This course will teach you patterns that allow you to build your software out of swappable building blocks, as well as allow future developers to extend it easily. You'll learn how to make your applications easier to maintain even while constantly changing and evolving, all while maintaining complete testability.
In today's competitive world of software development, using methodologies such as Agile lets us get products to market quicker and in a controlled fashion, but that's not enough. Applications need to be able to grow without being totally rewritten. Sure, there eventually comes a time when every app needs a major overhaul, but if applications are written to be extensible in the first place, the overhaul can be performed in pieces; and in the meantime, new features can be added or existing features changed without bringing the app down. This "extensibility" in our design is becoming more and more important every day as software shops compete with each other for work and even with other countries. There have been many articles and design documents written on things like inversion of control in the UI tiers. Many books have dedicated chapters to injecting objects into MVC controllers or WPF ViewModels, but not many have focused on the meat of a system, the business tiers. These are the tiers that are accessible to the UI of a system, more than one in many cases. And these are the tiers that can be most volatile and subject to change and enhancement. In this course, I'll show you some of my favorite extensibility designs and techniques which will let you write software in building blocks that can be connected and interconnected in different ways. I'll keep most of my focus on the business tiers, which despite the lack of user-centric visual glamour, is where you get to exercise the most creativity. You'll be able to roll out applications and continuously add or change things without affecting the core infrastructure in place. To me, this not only makes the software better, but more fun to write!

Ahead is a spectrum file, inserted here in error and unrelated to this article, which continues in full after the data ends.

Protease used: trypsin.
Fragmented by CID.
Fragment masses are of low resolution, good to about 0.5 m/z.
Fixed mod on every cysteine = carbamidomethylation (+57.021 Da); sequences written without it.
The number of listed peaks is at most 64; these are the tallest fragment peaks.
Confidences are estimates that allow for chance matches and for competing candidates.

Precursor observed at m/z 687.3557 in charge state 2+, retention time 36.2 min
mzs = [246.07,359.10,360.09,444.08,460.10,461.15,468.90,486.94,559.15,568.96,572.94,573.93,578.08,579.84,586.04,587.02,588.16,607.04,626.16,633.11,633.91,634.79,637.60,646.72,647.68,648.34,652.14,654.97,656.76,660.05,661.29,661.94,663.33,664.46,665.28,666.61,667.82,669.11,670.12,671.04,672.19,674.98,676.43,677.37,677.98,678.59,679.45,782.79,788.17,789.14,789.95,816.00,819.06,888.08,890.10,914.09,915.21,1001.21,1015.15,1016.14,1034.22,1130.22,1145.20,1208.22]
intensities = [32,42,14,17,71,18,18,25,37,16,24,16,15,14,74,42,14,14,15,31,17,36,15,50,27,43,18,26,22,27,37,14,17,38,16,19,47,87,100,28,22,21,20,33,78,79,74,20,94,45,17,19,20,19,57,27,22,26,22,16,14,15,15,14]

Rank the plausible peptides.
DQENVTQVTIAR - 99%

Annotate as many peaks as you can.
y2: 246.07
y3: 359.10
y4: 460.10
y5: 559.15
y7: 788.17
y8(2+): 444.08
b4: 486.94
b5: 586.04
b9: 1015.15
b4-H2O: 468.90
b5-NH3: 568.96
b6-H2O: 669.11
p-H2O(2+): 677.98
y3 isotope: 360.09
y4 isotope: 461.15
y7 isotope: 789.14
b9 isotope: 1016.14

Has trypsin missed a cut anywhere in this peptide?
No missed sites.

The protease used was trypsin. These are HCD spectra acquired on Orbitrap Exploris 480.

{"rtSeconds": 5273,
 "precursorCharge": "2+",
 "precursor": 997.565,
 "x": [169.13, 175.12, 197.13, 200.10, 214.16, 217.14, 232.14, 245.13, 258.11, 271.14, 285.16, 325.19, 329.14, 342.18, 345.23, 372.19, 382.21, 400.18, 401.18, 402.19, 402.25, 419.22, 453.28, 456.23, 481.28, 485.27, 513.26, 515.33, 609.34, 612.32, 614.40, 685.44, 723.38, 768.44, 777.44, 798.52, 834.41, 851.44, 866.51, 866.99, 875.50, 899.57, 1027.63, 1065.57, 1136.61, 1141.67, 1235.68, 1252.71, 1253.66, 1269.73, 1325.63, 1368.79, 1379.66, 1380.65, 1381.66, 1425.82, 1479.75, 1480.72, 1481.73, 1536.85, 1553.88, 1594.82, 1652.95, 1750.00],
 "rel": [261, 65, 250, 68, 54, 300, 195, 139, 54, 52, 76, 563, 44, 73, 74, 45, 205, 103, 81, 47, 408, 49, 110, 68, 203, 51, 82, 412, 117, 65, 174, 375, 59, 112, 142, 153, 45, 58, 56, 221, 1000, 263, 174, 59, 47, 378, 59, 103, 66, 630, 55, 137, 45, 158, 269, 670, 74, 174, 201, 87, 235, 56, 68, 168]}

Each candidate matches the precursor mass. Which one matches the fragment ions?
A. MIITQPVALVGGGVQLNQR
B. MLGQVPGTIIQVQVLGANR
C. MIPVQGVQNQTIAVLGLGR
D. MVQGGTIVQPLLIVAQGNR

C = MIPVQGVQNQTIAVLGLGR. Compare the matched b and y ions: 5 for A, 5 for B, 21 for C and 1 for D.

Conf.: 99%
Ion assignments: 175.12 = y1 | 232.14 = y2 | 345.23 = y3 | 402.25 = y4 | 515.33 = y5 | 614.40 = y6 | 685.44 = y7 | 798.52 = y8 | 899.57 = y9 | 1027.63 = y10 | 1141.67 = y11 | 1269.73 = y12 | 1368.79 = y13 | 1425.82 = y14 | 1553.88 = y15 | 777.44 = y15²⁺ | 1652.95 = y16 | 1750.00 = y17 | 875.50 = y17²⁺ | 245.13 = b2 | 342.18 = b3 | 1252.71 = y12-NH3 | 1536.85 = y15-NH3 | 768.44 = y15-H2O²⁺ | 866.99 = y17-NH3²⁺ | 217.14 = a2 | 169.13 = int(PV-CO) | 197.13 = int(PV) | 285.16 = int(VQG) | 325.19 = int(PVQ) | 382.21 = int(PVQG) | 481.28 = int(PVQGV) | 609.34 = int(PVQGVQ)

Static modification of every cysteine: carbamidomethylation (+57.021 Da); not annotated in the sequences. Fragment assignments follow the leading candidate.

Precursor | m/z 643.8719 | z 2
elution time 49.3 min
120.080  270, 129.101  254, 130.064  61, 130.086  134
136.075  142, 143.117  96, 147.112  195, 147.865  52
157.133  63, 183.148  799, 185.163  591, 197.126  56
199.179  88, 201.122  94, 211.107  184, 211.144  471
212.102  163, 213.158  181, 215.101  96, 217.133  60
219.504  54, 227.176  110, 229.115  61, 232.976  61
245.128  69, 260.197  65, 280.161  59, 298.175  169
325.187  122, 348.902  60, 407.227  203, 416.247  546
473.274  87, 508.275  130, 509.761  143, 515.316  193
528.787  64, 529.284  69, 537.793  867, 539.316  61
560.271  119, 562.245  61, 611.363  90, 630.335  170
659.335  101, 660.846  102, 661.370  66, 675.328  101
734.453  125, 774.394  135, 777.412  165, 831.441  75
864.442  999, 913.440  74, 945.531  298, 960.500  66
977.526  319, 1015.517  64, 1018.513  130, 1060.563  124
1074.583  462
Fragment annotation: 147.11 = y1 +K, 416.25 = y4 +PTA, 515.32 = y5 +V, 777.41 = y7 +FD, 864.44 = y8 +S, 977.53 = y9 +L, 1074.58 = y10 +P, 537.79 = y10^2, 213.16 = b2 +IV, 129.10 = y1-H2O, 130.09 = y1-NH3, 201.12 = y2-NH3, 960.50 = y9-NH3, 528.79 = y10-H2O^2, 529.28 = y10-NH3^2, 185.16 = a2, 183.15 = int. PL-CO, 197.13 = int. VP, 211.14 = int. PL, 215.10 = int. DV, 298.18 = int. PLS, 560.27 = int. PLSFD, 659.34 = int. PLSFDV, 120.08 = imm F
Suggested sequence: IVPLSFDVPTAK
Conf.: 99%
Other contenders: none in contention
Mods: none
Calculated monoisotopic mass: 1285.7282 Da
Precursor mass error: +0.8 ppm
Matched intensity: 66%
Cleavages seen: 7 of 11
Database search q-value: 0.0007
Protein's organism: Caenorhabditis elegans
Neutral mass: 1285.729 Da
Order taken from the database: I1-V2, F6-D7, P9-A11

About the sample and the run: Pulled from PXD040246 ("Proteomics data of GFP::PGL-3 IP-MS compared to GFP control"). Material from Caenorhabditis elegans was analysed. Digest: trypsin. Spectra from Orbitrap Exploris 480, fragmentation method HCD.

Whether playing on the local Radio Shack’s TRS-80 or designing systems for clients around the globe, Miguel has been writing software since he was 12 years old. He keeps himself heavily involved in every aspect, layer, nook, and cranny of app development and would not have it any other way.
Importance of Extensibility Hi. This is Miguel Castro, and welcome back to Developing Extensible Software. Extensibility is no longer one of those topics that can be ignored in many apps. For too long, developers have thought of it as, well, if I don't need to support plugins, I don't need to worry about it. The end result is apps get torn open constantly just to change the way something gets done, or to add new functionality. Tearing open an app means recompiling it. It means retesting it, usually pretty extensive testing, and then of course, it means redeploying, which may, or may not be a bit of a headache, depending on your corporate scenario. With current market competition the way it is, and with that market being global, this is something we can no longer afford to keep doing. We need to write apps today in a way that they cannot only be maintained easier, but also enhanced, or have their functionality changed without the need for any kind of large scale redeployment each time. Apps and components today need to be written with more extensibility kept in mind at the forefront. This means many different things at different layers of an application. The layers that we'll concentrate on in this course are on the middle tier, which is where the meat of an app's functionality, and its processing takes place. But there are many UI-oriented patterns that can also be applied to an app, or a UI component, and many of them overlap with what I'm going to teach you here. Now, if you're already using things, like dependency injection, and programming new abstractions, and applying various design patterns in your applications, you're not only probably already writing much more testable code, but you are also on your way to writing more extensible apps.